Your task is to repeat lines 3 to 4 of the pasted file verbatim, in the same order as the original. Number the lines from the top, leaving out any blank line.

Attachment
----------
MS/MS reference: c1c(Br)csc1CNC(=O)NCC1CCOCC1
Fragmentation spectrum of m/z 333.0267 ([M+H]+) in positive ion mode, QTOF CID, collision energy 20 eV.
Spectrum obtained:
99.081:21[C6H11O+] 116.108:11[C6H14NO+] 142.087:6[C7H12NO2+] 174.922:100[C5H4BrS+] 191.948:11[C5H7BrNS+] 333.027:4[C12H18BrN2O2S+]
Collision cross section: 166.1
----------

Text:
Spectrum obtained:
99.081:21[C6H11O+] 116.108:11[C6H14NO+] 142.087:6[C7H12NO2+] 174.922:100[C5H4BrS+] 191.948:11[C5H7BrNS+] 333.027:4[C12H18BrN2O2S+]